Today’s Prompt: Write about something that gives you peace or robs you of it.
My cell phone gives me peace and it robs me of it, too.
When I’m in the store and I don’t remember what the recipe calls for, I look it up. Peace. When I am standing in line and wanting to pass the time, I flip through the photos of Clayton and Sam from earlier in the day. Peace. A friend calls unexpectedly on her commute home . Peace. (And joy, too, but that’s for another day.) A prayer request from a parishioner. Peace.
Oh, but then, I’m working on my sermon, deep in thought. It buzzes. Email. I catch the first line and realize it’s something that can wait, but now it’s the only thing I can think about it. No peace. Later I’m waiting to get a text message back from someone who seems to be avoiding the question. No peace. Constant buzzing and alerts during meetings, even though I’ve pared them down to the “essentials” of texts and emails. No peace. Flipping through it mindlessly “just to check” and spending 30 minutes that could have been using the time to read, or meditate, or pray or (heaven forbid) clean the house. No peace.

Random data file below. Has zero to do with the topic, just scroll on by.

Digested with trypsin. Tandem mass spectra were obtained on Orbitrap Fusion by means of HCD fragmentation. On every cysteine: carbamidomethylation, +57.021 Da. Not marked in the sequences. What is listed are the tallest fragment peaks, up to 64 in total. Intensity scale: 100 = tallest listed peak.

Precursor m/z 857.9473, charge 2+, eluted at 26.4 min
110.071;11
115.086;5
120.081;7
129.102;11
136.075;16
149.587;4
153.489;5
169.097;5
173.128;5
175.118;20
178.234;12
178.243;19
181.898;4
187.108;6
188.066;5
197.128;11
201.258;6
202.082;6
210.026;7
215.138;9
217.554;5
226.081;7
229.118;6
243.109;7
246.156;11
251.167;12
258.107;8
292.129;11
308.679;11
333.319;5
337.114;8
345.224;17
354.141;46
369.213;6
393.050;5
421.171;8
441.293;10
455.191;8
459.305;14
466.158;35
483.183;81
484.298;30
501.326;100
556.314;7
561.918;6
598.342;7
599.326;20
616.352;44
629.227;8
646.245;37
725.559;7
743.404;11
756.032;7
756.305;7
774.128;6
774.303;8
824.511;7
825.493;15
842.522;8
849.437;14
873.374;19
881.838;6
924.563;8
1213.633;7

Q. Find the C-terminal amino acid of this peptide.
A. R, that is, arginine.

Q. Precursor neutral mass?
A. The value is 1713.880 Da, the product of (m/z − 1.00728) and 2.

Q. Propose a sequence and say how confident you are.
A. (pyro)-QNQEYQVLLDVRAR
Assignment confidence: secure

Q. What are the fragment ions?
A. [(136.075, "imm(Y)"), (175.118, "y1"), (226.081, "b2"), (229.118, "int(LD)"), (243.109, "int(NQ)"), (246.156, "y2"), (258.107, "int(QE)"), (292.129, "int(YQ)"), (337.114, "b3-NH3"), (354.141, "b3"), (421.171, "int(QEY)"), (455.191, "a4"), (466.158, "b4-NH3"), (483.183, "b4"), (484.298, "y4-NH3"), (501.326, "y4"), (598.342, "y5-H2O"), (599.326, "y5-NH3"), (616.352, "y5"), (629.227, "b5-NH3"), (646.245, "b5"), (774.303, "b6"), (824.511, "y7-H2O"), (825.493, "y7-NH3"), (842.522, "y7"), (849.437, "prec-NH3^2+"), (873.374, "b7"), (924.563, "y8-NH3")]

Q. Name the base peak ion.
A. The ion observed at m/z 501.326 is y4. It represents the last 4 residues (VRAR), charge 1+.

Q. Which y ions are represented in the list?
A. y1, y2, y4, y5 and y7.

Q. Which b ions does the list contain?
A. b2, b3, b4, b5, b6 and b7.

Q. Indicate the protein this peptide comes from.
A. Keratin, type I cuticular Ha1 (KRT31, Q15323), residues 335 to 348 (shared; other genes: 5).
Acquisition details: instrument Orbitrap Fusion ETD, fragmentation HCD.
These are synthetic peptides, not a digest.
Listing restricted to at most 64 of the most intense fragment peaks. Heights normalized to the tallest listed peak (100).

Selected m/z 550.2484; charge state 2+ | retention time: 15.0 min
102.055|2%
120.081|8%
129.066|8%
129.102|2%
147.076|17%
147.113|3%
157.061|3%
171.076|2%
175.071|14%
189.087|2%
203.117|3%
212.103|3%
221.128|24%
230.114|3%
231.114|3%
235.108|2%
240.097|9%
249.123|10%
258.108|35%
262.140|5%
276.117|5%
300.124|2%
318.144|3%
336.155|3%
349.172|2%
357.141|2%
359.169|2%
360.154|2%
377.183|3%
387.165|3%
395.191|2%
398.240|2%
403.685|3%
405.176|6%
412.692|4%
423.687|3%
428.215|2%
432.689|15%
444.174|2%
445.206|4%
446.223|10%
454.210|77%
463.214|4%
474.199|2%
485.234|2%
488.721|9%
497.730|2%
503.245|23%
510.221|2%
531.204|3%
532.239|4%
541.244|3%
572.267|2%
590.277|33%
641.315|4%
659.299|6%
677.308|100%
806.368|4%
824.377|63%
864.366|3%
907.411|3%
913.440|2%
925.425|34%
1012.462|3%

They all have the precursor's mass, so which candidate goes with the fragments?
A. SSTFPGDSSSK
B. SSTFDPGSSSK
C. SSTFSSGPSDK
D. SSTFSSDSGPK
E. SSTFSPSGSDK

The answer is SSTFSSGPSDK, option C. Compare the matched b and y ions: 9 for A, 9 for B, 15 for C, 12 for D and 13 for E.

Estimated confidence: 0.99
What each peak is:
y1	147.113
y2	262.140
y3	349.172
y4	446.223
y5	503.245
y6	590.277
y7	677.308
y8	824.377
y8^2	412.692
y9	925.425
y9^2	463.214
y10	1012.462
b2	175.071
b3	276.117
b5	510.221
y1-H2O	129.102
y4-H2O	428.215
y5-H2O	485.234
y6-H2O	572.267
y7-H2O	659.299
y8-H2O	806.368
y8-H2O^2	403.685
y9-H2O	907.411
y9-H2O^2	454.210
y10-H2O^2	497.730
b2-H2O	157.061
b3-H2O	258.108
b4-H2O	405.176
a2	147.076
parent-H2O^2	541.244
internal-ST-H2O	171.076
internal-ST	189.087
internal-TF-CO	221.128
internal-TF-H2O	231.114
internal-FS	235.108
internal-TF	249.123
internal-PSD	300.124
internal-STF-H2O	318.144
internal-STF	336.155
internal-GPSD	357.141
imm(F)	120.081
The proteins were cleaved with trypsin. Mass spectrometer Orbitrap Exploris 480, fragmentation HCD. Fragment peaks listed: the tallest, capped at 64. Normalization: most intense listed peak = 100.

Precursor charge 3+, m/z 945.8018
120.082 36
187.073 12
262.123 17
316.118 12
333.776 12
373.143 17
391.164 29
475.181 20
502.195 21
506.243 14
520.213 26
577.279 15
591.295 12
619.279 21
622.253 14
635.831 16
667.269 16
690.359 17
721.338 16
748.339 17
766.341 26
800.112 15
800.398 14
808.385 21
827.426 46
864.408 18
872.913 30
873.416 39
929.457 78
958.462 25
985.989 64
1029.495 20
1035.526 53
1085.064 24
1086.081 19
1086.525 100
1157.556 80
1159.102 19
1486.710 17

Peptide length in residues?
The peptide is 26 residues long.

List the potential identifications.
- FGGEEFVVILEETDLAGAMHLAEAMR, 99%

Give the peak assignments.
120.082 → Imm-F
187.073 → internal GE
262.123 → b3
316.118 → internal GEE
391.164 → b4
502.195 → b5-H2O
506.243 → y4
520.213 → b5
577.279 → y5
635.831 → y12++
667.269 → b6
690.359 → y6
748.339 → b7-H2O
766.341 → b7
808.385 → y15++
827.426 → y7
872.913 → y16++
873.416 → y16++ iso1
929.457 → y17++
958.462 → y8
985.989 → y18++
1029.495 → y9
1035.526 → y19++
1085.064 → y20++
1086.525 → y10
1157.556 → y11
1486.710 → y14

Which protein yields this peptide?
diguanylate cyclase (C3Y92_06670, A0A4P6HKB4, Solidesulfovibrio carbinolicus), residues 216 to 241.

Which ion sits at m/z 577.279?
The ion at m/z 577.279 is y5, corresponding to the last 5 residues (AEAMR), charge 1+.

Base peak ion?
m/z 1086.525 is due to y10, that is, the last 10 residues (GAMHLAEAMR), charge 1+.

My phone was broken for 5 hours last week and one would have thought I was breathing in desert air and choking on the sand. Who is calling? Who needs me? What is happening out there? How can I even get to the store to get it fixed without my map?
Something has to give with the cell phone. How did it get this way? They’re smart, but they’re also selfish.
I guess you have to be as attached to your phone as I am to realize what a difference it makes to take small steps to become unglued. I’m working on it, day by day.
This post is a part of the 25 days of advent writing and photos that I’m doing with my church Northwood Presbyterian Church, San Antonio. For the writing portion, I’ve just set a timer for 20-30 minutes and whatever I have at the end of the time, I post. No editing past the time limit… no worries if there are errors or if I stare at the screen for the first 15 minutes. Giving it a try.